Two nonfiction books that address our food supply are Organic Foods by Jennifer MacKay and Sustainable Agriculture by Carol Hand. My family considered getting into organic farming several years ago, and my garden has not had any chemical sprays added to it in 15 years. That means I spend a lot of time pulling weeds and putting down mulch, but it also means that my kids can eat the beans right off the plant without worrying about the sprays that were used to kill the bugs. Organic Foods presents a good history of the organic movement. The book Sustainable Agriculture addresses not just how food is produced, but also the idea of whether or not different methods are sustainable. Are the methods being used today going to be able to produce the world's food tomorrow? Are the methods being used today going to affect the natural resources that are available for the future? Both of these books can offer a glimpse at our food supply today and in the future.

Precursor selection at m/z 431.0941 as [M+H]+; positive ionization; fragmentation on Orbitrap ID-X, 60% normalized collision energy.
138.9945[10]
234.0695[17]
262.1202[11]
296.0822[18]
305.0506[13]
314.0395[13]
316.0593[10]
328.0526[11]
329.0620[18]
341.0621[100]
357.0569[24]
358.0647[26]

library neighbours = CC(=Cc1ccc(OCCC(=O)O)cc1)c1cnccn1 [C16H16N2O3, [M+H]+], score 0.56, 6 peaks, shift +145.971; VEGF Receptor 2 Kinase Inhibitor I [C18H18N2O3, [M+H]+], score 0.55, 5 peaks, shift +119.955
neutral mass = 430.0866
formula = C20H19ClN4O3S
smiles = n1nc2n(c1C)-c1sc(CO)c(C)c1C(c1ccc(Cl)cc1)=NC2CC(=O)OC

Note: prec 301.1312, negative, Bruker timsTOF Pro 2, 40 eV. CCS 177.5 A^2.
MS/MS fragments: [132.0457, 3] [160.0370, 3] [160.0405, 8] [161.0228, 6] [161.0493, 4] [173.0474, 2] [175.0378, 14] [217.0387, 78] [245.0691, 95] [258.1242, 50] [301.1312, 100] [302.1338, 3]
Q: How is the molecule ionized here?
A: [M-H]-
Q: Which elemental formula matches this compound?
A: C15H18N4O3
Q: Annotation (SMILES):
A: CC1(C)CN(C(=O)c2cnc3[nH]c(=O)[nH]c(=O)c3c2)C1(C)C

Now, a move to fiction. The first time I read this series of books, I was deep into the gardening season. Remember, I said I raise a large garden, but this series made me think about just how much I would need to raise and put away for the winter if I had no other source of food. It was a sobering thought to realize that I would need to stay on top of everything and get everything possible out of my garden in order to sustain my family. The book series that I'm talking about is Life As We Knew It by Susan Beth Pfeffer. This series starts with what seems to be an exciting event. A meteor is on a collision course for the moon. It doesn't seem like anything to be concerned about, but it is something to grab everyone's attention. Until, it happens and the moon is pushed closer to the earth and life as people knew it changed - dramatically. This series will keep you reading.